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Spoon's Britt Daniel talks latest album 'Hot Thoughts' and the band's streaming success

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Musician Britt Daniel of Spoon performs at SXSW.
Michael Loccisano/Getty Images for SXSW
Musician Britt Daniel of Spoon performs at SXSW.

The singer/songwriter says streaming changed the economics of music for the worse, but the band's success always went up while the music biz was going down.

Britt Daniel, frontman and songwriter for the band Spoon, formed the group along with drummer Jim Eno nearly a quarter-century ago. But their new album "Hot Thoughts" is making headlines as the group's most experimental release to date. 

After nine albums, major label success and more than 20 years of touring the world, Spoon is still evolving. With a return to Matador Records, the label that helped invent Spoon's signature alt-pop sound, "Hot Thoughts" deals with freedom of expression. Sex, politics and free-jazz are all driving the record.

No one is saying the group's musical marriage has always been happy. According to Daniel, after getting dropped by Elektra Records, "It might have made a lot more sense to start over — start over with new people, or with a new band name."

But he says not being smart about it and sticking with their vision built their success. Even with the rise of streaming services and free access to records, the band continued to build its fan base with energetic live shows. 

Daniel joined John Horn on the phone from his hometown of Austin, Texas.

Interview highlights:

On musicians pushing themselves artistically through their careers:

If a band is going to exist for a while, or an artist is going to put out record after record after record. what I want to see as a listener is that they're throwing me a left turn every now and then — that they are trying something new, that they are not resting on what they know. When we came up with a song like "Us" for this record, which is a mostly instrumental piece, mostly based on saxophones ... that was something like we'd never done before. When I saw that it could be something we could turn into a song, I jumped at it. I wasn't sure we'd be able to make it into a song, but I think we did.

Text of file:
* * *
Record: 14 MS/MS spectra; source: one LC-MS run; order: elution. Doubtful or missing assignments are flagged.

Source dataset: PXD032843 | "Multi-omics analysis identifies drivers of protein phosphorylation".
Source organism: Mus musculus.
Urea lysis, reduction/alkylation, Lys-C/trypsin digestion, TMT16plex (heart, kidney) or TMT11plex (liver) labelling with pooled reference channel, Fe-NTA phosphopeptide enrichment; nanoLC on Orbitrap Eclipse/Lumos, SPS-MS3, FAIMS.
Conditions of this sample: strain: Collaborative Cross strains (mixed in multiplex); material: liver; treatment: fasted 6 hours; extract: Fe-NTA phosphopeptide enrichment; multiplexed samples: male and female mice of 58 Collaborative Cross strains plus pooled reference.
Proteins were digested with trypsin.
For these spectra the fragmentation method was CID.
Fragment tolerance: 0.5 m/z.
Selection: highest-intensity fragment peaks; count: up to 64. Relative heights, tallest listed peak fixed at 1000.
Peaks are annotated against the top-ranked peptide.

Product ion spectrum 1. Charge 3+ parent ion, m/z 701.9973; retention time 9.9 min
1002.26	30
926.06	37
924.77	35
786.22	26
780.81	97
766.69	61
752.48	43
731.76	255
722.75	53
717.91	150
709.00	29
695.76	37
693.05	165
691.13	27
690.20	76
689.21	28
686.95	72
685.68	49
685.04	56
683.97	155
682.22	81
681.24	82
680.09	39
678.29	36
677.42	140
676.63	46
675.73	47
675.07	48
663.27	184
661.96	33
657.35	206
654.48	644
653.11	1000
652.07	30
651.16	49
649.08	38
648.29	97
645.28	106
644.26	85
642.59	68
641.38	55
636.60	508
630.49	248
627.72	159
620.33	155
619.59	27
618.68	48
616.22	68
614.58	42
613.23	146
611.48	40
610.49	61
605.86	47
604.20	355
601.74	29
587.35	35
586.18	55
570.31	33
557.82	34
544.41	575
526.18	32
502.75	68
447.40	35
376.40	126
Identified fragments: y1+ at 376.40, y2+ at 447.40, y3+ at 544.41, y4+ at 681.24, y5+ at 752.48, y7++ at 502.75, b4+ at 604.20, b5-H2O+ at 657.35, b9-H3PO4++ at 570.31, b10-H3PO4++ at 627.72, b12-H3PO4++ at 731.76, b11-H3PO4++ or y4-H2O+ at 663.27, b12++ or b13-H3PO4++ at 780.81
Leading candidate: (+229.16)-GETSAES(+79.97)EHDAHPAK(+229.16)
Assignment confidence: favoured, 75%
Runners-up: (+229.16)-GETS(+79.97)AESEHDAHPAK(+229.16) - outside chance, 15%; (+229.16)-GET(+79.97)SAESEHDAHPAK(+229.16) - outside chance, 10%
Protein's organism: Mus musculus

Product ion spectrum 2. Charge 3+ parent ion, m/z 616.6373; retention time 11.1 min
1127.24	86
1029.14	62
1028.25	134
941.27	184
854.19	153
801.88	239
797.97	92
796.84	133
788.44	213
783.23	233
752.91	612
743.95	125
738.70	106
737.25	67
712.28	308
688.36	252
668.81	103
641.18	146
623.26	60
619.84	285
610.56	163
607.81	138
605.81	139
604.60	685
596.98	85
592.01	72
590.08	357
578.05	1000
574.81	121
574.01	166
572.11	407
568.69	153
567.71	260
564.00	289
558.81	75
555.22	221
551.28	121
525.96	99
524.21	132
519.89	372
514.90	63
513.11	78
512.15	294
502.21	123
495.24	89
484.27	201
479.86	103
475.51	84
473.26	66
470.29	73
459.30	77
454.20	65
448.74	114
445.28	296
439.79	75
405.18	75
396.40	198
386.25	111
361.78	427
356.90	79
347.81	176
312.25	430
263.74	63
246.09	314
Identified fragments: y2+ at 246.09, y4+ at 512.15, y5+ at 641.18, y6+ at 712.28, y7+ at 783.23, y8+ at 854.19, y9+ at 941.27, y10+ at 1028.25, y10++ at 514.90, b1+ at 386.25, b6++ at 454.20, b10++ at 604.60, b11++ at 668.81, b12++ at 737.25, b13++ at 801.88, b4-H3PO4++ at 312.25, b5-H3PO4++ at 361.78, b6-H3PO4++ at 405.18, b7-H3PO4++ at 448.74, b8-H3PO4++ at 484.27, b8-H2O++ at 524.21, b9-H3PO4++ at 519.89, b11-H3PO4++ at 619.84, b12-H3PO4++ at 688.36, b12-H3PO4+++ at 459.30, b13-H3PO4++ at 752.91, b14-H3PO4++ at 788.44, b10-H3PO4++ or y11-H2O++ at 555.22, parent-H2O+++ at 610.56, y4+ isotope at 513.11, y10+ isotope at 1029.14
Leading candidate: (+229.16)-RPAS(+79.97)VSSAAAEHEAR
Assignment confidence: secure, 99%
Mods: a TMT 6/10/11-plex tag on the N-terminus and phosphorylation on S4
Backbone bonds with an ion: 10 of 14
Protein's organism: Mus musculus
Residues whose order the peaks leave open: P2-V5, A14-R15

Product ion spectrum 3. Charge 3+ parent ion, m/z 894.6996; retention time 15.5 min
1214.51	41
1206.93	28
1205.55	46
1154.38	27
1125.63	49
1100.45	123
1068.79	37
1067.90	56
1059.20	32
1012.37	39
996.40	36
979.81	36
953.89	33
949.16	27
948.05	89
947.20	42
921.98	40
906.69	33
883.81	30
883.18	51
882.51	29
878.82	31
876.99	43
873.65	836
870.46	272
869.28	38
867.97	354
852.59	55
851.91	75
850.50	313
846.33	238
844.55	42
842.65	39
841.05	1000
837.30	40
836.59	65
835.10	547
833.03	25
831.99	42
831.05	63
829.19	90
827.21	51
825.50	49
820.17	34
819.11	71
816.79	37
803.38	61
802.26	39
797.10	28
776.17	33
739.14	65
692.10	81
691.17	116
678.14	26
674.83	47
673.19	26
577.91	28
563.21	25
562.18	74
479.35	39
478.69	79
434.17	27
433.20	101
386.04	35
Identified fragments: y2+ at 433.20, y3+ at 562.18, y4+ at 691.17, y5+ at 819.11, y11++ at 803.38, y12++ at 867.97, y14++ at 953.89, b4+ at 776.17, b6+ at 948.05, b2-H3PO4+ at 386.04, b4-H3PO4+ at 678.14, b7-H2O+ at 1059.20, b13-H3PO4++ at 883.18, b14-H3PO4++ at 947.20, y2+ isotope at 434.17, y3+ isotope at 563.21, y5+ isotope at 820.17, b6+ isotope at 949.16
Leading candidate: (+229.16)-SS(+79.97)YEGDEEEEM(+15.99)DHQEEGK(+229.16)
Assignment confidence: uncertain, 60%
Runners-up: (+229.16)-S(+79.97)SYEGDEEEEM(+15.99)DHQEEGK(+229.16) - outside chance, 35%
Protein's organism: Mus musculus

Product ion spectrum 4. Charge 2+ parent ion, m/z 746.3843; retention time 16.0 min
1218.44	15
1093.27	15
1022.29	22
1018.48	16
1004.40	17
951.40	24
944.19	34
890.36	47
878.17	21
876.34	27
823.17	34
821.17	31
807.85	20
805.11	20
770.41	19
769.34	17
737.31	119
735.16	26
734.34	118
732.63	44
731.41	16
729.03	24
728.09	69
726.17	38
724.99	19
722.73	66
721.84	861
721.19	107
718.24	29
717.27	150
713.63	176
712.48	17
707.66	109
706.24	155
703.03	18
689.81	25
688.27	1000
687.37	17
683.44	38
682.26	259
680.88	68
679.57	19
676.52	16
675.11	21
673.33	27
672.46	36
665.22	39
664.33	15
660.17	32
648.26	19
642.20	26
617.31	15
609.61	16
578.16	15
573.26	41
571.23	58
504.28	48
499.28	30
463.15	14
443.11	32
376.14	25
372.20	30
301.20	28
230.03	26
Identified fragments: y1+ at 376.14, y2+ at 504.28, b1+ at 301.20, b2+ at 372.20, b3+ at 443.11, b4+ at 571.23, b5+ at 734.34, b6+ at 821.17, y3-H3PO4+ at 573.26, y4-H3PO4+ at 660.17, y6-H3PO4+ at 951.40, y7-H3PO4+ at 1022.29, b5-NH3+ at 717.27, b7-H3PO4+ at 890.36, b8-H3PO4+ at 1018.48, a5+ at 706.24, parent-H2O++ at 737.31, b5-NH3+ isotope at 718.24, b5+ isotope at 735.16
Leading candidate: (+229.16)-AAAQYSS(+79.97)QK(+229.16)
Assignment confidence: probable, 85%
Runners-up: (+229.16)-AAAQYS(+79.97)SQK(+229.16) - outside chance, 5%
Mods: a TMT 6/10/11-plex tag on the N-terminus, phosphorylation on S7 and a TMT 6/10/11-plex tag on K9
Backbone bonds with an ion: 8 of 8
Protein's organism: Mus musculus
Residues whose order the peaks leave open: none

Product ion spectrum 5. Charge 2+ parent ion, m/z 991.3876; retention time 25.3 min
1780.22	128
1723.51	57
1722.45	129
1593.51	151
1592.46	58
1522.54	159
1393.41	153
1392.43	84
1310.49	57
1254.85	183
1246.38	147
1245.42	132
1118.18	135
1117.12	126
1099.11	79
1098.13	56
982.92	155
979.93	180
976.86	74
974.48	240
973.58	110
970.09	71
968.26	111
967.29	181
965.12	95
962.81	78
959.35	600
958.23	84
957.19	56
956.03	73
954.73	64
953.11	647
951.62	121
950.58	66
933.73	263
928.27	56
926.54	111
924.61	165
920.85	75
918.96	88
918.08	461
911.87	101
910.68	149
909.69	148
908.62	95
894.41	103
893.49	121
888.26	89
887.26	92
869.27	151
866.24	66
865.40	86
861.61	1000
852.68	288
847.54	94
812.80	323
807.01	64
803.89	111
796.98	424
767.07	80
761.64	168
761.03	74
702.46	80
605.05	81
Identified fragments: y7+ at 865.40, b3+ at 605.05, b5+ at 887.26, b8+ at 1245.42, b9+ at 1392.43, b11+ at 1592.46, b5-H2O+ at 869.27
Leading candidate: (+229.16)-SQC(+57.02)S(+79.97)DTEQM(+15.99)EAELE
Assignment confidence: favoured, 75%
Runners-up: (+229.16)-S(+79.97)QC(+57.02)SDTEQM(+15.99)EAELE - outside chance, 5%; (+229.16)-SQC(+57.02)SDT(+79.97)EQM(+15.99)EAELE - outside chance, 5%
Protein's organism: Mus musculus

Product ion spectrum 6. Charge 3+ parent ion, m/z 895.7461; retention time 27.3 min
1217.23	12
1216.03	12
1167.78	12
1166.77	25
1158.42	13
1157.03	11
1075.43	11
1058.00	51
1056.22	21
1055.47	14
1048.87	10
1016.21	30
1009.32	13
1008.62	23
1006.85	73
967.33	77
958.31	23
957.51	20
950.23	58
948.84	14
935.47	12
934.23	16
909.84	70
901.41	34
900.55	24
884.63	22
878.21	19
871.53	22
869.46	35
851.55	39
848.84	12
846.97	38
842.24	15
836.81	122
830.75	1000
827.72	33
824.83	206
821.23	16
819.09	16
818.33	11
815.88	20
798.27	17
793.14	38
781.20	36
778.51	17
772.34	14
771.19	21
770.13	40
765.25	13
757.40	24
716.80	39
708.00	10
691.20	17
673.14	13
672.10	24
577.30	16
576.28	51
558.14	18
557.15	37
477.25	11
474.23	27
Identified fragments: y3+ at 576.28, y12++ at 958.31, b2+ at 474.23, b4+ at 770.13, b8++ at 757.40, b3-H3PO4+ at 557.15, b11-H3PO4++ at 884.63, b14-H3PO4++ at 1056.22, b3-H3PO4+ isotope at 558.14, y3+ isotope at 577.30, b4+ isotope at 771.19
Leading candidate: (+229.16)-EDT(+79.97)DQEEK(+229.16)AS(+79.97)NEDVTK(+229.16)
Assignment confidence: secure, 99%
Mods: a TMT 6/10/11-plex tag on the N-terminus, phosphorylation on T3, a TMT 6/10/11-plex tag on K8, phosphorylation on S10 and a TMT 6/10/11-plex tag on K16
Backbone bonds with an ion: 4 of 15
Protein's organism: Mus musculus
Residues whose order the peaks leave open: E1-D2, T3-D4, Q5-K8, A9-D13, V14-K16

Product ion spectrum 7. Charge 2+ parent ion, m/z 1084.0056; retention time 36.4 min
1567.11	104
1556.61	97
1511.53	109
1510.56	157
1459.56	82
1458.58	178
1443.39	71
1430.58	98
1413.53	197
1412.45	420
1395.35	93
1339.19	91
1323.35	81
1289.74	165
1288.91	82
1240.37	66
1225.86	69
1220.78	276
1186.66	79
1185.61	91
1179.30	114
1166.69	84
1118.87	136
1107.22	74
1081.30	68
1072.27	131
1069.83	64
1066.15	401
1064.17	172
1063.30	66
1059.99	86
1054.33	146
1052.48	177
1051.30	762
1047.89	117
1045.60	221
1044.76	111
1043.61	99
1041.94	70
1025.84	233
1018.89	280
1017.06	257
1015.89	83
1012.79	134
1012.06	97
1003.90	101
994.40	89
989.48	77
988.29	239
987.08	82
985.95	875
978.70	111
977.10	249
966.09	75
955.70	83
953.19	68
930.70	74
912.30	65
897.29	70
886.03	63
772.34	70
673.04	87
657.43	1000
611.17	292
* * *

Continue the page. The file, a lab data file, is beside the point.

On the deaths of iconic musicians in 2016, while writing the album:

It was huge for me, personally, when Bowie died. That was right before we started recording; I was in the thick of writing. Then when Prince died, I was going to the studio right when I found out he passed away. You go and you listen to a lot of that artist, just to dive right back in. All those moments that you had previously, as you were growing up or whatever, when you recognized the genius of [a particular] album or song.  It all kind of comes back fresh at that point.

On including the political song "Tear It Down," without knowing the outcome of the 2016 election:

Let them build a wall around us
I don't care I'm gonna tear it down
It's just bricks and ill intentions
They don't stand a chance
I'll tear it down

It was before the primaries were over; it was before Donald Trump was even the Republican candidate. The lyric came about, first of all, because it rhymed. Once it rhymed and we had the lyrics, we thought [it]  could be perceived as really topical ... My concern, though, was that by the time the record came out, Donald Trump would be a long, forgotten stain on history and that [the song] would seem outdated — sort of like a goof. Like, This was a concern but now it's not. But, unfortunately, it is still a concern.

On the rise of streaming services and free access to music:

The way it changed the economics is not positive for bands or recording artists. At the same time, our success always went up as the music biz was going down. There's something to it — the fact that people can more easily find music that they want to hear. When we started out, if you didn't have a video on MTV, or you weren't on a major label, or somehow you weren't played on big radio — [success] just wasn't gonna happen. It would happen in a rare instance. In the 2000s, that's when people could start searching out the music they wanted to hear. We always benefitted from that.

Gigging is still profitable. I think that's why you see records taking longer and longer to make, because people are spending their time touring ... Touring is the most immediately fun; I love it. But the records are the most important thing.

Spoon performs Aug. 6 at the Hollywood Bowl.

To hear the full interview, click the blue bar above.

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